North Carolina already has in place a tiered system for measuring child care setting quality. The star rating system, however, is focused mainly on teacher qualifications, ratios, classroom materials and health and safety standards, rather than being tied to children’s outcomes. North Carolina has no system in place to provide standards to family, friend and neighbor care.
Workforce Support and Quality. The new Act would also make changes aimed at strengthening the early childhood workforce, with the goal of improving the quality of child care. The Act would require states to base payment rates on the tiered quality system and include variations based on the cost of care by geographic area, type of provider, age of child, ability level of child, etc. Rates would be delinked from children’s attendance patterns. Payment rates would also need to support wages for early educators that are comparable to wages of elementary (K-5) educators in the state and that provide a living wage.
North Carolina already ties reimbursement rates to the age of the child, quality of the program (star level), type of provider (center, family child care home) and county. Reimbursement rates do not currently take into account the ability level of the child. Rates are based on a market rate study that is conducted every three years.iv
Subsidy payment is currently linked to attendance in North Carolina. Wages for early educators in North Carolina are not linked to or comparable with wages of elementary school teachers. A 2016 U.S. Department of Education report found that the median salary for child care workers in North Carolina was $19,500, and for Head Start and NC PreK teachers it was about $26,000.v More than half of North Carolina’s early education workforce (56 percent) qualify for federal benefits, based on their wages.[vi In comparison, for North Carolina kindergarten teachers, the median salary was $40,000 and for elementary school teachers overall, it was just over $42,000.vii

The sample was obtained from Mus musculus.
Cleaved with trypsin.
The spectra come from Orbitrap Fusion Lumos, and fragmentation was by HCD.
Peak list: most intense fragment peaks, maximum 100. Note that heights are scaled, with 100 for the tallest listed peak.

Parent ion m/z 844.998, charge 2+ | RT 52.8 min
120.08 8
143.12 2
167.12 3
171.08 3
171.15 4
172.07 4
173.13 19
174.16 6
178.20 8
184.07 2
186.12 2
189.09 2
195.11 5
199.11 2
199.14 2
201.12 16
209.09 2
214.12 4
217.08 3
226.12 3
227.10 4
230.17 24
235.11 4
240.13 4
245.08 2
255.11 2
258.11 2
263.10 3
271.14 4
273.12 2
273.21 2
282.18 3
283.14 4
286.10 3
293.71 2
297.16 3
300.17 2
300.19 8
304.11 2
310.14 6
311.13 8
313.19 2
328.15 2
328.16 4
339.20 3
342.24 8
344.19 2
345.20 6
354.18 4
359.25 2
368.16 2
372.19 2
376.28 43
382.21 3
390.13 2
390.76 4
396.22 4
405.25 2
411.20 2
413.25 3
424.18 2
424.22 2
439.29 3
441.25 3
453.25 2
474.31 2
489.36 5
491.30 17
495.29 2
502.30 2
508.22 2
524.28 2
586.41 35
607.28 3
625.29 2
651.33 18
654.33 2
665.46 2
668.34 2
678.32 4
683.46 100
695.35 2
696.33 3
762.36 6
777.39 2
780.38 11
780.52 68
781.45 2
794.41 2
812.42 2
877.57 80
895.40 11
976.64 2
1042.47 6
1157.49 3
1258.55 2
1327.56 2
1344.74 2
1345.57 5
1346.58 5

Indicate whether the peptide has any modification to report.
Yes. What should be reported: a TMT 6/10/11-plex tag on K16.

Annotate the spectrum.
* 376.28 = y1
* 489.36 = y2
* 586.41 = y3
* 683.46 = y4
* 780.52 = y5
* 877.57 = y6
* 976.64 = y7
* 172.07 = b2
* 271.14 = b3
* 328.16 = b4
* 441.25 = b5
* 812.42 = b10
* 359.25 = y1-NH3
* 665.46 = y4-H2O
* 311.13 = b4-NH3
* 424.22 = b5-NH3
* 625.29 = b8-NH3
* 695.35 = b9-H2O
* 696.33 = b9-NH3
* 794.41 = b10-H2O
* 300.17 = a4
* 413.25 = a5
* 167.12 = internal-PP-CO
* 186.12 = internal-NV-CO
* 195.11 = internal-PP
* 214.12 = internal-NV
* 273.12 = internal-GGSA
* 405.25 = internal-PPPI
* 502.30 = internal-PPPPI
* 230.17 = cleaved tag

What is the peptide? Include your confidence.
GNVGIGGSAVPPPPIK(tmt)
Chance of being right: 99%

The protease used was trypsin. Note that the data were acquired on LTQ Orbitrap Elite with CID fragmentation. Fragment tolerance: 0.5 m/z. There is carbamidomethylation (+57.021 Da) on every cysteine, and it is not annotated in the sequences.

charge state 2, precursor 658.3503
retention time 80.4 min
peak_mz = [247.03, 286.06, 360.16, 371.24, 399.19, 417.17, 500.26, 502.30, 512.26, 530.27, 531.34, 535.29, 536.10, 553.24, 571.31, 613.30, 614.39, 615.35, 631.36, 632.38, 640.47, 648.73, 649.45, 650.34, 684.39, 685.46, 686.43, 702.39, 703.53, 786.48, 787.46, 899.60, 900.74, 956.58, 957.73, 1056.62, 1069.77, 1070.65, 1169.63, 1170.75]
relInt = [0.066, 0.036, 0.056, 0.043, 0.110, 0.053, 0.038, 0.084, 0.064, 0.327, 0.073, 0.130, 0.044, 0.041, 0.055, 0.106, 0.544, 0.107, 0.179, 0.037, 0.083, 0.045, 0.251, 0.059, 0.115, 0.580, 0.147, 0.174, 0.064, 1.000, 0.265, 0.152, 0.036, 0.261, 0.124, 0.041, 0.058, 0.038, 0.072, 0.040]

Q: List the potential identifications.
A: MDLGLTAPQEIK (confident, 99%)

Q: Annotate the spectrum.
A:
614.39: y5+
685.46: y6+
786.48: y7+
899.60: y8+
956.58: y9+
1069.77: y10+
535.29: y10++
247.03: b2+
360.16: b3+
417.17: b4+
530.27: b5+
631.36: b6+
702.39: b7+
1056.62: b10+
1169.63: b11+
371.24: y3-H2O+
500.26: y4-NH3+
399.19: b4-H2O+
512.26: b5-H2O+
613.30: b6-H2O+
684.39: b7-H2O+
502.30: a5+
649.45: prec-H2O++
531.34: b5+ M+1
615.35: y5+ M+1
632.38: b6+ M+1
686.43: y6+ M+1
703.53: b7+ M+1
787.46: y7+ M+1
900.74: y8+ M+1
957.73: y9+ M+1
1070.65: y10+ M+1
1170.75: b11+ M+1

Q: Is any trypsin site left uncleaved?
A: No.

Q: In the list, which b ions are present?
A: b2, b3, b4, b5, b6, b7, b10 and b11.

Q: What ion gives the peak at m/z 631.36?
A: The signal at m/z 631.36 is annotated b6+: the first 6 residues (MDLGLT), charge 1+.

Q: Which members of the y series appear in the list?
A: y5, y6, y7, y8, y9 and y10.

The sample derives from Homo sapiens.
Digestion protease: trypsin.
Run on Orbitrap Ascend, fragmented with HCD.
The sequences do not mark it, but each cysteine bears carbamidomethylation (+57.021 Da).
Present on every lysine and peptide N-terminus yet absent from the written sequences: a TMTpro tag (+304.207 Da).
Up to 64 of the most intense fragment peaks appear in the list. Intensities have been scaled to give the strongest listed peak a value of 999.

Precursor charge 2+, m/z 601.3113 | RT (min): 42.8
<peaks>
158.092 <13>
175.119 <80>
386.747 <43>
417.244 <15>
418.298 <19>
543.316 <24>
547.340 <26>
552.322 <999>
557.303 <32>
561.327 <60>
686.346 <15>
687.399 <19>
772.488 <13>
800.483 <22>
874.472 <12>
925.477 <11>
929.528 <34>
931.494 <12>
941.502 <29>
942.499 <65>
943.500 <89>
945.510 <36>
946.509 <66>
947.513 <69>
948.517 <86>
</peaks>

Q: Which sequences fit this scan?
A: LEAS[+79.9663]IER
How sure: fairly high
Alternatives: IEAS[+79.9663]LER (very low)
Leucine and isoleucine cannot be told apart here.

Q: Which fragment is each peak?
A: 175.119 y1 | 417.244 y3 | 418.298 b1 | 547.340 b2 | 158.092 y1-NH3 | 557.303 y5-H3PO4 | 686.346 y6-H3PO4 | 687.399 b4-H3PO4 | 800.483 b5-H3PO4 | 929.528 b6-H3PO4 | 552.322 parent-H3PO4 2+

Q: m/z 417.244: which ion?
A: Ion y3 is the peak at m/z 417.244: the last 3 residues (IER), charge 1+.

Other Provisions. Other provisions of the Act would prioritize investment in care for underserved populations, prohibit payments to providers who use suspension and expulsion, extend Head Start to a full school day and full school year of services, and increase preschool funding for three- and four-year-olds.
Funding. The Act would match state spending on child care for children other than infants and toddlers at the Medicaid match rate (FMAP). For infants and toddlers, the federal government would cover 90 percent of costs and states would contribute 10 percent. It is not clear where the funds for the Act would come from, since no pay-for is mentioned.
i National Conference of State Legislators blog (2016). “How Much Does Child Care Cost?” Available online at: http://www.ncsl.org/blog/2017/01/03/how-much-does-child-care-cost.aspx
ii US Census Quickfacts – North Carolina. Available online at: https://www.census.gov/quickfacts/NC
iii New America, The Care Report – Interactive Map. Available online at: https://www.newamerica.org/in-depth/care-report/explore-care-index/
iv North Carolina Early Education Coalition
v U.S. Department of Education. (2016). High-Quality Early Learning Settings Depend on a High-Quality Workforce: Low Compensation Undermines Quality. Available online at: https://www2.ed.gov/about/inits/ed/earlylearning/files/ece-low-compensation-undermines-quality-report-2016.pdf
vi Child Care Services Association, Working in Early Education in North Carolina: 2015 Workforce Study. Available online at: http://www.childcareservices.org/wp-content/uploads/2016/01/2015-Workforce-Report-FNL.pdf
vii U.S. Department of Education. (2016). Op cit.